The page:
[ubuntu-art] Stop kickin' the dead horse - Create a full Union GTK theme.

Ken Vermette vermette at gmail.com
Sat Jan 5 03:07:28 GMT 2008

On Jan 4, 2008 8:17 PM, Troy James Sobotka <troy.sobotka at gmail.com> wrote:

> Nemes Ioan Sorin wrote:
> > Blue OR blue + green, well combined will give you a Peace of Mind
> > feeling [don't think a second that $MS designers are stupid].
> Once again, colour psychology has been debunked 1000000 times
> in 100000 different environments.  Don't even think about going
> there.  Look no further than the most extreme cases of light -
> black and white.  Black is sometimes associated with death in
> some cultures, white in others.
> We have been over this rubbish 1000 times before.  Don't peddle
> it here without getting a swift bout of recourse.  It is utter
> tripe, utterly misleading, and a complete distraction from the
> point at hand.

This is a nature vs nurture argument, and nobody will ever be right. Colours
do affect people, but it will affect people differently. There's no point
going into a bloodcurdling rage over colour theory, because despite being a
theory, it still has merit. I know that bright yellow is a much happier
colour than a dark gray. When you see bluish green you're going to think of
water. You might even associate water with being clean or hydrated, but red
kool-aid would do that for red.

The only problem with colour theory is when you read too far into things. I
won't say any particular colour represents fear, or sadness. I just agree
that you associate colours with objects, and those materials will determine
how you associate with those colours. So if we wanted to choose colours we
should really look at why they represent what. Why is brown a clean/dirty
colour? Some people say brown is delicious, but it's not the colour they
like, it's the chocolate. When we know why a colour feels what way, then we
can design the hue, tone, lightness and texture of the colour around the
analog. Delicious brown might be chocolaty or coffee-like, sturdy brown
might look more like wood with a grain. Dry brown might look like sand, or
avoid dirty brown that might look like waste.

Nemes Ioan Sorin wrote:
> > First functionality, then the candy - that's the rule in Design.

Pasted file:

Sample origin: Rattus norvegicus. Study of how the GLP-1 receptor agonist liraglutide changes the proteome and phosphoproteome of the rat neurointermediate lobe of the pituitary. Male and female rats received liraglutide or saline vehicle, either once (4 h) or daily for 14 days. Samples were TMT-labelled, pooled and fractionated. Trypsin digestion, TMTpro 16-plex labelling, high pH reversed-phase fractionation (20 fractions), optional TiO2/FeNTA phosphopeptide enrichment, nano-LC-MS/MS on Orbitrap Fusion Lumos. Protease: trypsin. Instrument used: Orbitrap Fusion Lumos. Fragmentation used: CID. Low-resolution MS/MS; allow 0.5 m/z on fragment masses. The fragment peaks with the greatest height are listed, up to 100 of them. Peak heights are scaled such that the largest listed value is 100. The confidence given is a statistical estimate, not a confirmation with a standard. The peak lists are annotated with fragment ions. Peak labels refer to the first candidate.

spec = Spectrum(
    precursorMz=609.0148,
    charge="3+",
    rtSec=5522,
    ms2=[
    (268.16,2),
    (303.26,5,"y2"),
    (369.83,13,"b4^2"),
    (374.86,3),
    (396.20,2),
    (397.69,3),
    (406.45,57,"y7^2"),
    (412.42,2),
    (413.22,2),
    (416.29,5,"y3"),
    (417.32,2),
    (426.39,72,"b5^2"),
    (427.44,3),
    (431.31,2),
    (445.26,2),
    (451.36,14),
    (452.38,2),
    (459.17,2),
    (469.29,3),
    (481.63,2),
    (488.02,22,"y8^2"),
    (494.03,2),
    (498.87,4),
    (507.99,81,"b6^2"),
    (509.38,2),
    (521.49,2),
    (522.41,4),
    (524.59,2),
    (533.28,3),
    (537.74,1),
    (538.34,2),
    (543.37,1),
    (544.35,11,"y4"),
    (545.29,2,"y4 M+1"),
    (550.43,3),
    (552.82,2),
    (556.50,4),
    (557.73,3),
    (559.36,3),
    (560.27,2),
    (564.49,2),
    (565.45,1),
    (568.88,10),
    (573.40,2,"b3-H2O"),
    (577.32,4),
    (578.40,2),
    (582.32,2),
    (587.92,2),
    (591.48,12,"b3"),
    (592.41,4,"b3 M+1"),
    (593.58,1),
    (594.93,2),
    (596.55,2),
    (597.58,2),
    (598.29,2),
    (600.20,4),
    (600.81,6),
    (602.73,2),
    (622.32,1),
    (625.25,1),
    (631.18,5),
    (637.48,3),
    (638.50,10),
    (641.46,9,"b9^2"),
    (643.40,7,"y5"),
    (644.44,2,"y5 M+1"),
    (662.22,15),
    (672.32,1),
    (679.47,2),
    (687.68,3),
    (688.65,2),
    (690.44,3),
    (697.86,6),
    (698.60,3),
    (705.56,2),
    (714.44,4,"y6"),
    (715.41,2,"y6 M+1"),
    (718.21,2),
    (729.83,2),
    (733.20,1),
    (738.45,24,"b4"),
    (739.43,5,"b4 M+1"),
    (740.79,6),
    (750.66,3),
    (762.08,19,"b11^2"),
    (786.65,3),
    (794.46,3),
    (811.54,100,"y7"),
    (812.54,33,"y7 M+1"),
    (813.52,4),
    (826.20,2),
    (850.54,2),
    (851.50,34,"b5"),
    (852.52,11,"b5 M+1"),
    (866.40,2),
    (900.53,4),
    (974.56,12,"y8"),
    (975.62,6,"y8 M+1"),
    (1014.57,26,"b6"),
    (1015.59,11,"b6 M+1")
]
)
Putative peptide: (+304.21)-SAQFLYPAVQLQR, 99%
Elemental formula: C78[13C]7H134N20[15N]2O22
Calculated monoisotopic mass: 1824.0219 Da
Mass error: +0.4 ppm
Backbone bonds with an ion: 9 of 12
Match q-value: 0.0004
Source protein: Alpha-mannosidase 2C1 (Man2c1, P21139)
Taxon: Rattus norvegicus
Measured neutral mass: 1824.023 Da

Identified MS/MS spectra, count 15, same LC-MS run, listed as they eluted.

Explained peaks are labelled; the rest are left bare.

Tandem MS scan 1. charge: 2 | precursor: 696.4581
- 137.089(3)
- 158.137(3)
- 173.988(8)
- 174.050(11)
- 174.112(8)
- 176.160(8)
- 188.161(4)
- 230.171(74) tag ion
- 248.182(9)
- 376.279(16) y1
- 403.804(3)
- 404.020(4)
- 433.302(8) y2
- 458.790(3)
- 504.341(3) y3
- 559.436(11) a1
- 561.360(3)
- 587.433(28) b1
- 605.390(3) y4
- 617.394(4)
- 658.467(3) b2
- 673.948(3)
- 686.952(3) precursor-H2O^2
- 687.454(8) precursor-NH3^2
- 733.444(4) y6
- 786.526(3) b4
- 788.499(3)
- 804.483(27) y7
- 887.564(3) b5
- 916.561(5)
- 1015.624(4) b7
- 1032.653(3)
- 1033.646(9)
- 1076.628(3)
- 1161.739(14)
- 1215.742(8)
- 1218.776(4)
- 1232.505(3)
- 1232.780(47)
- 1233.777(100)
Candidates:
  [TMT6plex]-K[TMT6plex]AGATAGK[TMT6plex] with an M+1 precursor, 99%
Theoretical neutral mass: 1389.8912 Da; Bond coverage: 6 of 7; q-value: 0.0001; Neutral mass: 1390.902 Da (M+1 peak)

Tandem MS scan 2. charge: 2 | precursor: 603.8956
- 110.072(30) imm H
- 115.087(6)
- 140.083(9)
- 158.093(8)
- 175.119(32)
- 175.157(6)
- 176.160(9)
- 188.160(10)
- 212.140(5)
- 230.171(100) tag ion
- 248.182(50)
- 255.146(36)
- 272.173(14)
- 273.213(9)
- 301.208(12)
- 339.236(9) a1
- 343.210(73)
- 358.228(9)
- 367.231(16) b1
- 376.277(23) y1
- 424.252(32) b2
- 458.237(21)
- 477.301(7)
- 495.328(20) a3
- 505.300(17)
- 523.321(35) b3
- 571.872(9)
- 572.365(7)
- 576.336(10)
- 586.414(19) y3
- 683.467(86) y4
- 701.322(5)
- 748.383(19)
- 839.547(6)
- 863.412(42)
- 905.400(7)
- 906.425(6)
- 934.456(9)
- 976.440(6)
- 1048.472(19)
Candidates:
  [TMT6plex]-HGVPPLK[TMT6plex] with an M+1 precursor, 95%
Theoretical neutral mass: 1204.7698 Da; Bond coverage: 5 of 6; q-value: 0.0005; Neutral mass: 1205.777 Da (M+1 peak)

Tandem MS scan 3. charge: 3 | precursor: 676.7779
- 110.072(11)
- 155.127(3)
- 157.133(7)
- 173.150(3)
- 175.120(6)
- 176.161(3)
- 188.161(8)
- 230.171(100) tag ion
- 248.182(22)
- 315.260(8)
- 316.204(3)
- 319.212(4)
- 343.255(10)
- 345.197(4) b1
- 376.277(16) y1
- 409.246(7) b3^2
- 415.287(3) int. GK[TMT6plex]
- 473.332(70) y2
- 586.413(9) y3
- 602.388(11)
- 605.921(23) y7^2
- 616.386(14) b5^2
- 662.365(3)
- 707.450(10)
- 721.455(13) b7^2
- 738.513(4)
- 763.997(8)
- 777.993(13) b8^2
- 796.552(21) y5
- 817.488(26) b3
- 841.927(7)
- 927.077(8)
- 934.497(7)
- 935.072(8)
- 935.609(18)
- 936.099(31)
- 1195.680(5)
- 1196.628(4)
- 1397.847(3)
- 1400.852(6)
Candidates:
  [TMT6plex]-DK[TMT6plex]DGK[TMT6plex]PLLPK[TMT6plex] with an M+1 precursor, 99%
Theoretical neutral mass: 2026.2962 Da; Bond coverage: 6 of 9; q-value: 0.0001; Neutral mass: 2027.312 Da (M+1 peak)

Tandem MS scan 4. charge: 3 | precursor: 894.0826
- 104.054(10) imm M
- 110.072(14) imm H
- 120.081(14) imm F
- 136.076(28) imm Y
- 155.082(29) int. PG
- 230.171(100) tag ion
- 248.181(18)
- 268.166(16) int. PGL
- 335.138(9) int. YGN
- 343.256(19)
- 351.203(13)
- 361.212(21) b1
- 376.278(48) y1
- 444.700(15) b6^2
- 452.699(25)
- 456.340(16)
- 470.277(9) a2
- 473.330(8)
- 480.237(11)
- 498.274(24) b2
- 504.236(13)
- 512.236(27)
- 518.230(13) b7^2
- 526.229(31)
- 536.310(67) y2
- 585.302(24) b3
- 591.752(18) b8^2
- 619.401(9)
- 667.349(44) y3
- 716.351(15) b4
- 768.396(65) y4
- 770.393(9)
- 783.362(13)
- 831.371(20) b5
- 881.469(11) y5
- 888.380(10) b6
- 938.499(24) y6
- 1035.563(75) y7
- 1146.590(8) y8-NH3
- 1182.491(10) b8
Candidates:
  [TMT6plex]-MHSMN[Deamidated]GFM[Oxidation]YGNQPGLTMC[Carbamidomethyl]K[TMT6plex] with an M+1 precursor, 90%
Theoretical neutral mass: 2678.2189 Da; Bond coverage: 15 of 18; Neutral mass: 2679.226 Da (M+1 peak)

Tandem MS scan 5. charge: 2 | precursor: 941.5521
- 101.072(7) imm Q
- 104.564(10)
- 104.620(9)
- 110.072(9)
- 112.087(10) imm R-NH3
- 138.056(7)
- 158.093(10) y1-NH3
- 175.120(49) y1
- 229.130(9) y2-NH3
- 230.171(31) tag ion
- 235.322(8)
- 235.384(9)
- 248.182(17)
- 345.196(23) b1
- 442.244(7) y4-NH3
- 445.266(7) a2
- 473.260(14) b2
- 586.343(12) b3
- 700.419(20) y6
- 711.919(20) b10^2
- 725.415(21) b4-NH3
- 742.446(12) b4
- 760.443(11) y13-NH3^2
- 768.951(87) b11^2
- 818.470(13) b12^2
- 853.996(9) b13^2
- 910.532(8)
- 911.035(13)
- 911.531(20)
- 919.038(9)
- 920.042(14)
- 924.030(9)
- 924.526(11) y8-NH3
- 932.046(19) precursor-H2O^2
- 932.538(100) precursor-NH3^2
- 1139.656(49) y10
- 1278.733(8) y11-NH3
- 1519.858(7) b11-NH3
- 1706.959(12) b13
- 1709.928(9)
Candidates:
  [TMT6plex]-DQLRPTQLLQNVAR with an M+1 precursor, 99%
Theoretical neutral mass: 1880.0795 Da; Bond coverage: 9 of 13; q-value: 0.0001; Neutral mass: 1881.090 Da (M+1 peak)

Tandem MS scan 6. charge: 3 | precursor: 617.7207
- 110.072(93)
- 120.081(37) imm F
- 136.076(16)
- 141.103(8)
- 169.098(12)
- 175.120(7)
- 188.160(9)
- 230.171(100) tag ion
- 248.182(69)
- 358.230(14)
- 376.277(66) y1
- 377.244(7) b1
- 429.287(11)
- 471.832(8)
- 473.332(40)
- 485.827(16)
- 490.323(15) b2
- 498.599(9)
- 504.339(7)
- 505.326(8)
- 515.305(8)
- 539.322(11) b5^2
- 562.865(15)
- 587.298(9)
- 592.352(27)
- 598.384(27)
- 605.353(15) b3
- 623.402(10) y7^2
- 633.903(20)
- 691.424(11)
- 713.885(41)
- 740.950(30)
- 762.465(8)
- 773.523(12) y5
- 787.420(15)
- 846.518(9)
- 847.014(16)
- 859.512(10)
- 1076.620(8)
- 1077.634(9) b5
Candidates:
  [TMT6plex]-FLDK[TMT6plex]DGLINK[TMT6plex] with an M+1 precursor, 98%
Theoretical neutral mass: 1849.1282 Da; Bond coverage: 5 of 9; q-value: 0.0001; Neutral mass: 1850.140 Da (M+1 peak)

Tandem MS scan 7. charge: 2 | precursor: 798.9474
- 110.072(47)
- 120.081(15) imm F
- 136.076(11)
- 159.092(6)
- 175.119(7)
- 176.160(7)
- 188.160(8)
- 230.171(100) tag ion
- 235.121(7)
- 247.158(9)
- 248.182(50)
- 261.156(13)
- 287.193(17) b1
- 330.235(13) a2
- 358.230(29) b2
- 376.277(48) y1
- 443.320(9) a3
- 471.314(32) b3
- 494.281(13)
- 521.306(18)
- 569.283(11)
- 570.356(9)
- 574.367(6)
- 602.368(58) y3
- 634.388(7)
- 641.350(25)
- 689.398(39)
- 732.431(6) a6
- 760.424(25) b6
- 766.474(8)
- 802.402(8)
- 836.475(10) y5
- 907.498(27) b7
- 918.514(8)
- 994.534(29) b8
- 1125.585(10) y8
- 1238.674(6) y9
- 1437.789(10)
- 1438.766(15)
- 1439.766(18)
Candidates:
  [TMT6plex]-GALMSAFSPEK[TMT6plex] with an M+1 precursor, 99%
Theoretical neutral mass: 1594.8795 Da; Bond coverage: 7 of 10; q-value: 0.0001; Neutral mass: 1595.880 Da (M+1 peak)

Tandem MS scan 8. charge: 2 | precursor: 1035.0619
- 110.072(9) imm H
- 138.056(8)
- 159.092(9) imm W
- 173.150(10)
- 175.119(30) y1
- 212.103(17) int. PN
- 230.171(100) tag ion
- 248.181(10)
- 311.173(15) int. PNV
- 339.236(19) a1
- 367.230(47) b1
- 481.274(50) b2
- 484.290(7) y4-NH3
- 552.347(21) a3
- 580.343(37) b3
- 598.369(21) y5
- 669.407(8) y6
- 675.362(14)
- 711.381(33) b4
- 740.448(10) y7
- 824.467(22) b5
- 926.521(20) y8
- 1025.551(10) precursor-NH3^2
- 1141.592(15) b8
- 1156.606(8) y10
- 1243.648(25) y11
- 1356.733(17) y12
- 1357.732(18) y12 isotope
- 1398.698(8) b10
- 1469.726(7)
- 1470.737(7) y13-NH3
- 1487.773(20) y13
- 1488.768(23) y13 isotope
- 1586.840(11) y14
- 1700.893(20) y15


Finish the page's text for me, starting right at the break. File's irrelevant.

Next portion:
> And you are aware that our now ubiquitous 'form versus function'
> was a general byproduct of the "Swiss Style" movement?  It is also
> a dated approach from a contemporary standpoint.

> You are also aware that movements change?  You just barfed up some
> fictional "fact" that once again is rooted in contextual relationship
> to society and artistic / design tends.

Functionality first. We didn't get to where we are now because as cavemen we
decided we wanted a round spear instead of a pointy one. You need to design
the functionality of your system before you polish it. You could design a
perfectly flat phone but at one point you had to carry the things in a bag -
but we did manage to make the bag look decent.

If you don't build the functionality of the system first, you have nowhere
to start, that's all. If we didn't have the functionality known as "buttons"
and "windows" you'd probably fight that the font of your command-line
interface needs to be serif because sans fonts are made for functionality.

Fact is, you need to design functionality first, with what you have. When
that's over with, you can polish with the room you have remaining. There's
so much leeway now that you might have the illusion that there's no need for
function - but you're still working with _functional_ elements. Even new
designs, like a round contextual menu, still first must have a functional
design. Design for arts sake might look good, but cripple the experience.

Sorry, but I have been reading this list too long to put up
> with yet-another-fictional-fact regarding art and design.  You
> just said something close to "Disco is the only musical style
> out there.  It will always be the way to create music." or
> "Food that is always built with no spice or herbs will always
> be successful to every audience that tastes them."

The main thing is that I do, partially agree with you. There's common sense
and then there's extreme Freudian theory. Common sense says I like milk
because I find it delicious. Freud might say I like milk because it
subconsciously reminds me of milk from my mother in after birth and I want
to feel young - so on. I was never breastfed.

The main thing about your comment I disagree with, was the attitude taken.
I'm sorry to point to call you out on it, but you should focus on the
contributing instead of attacking. Slogging through several paragraphs and
not one of them actually had real input. You can be a little more civil in
your argument - and get more done in the process.


-Ken Vermette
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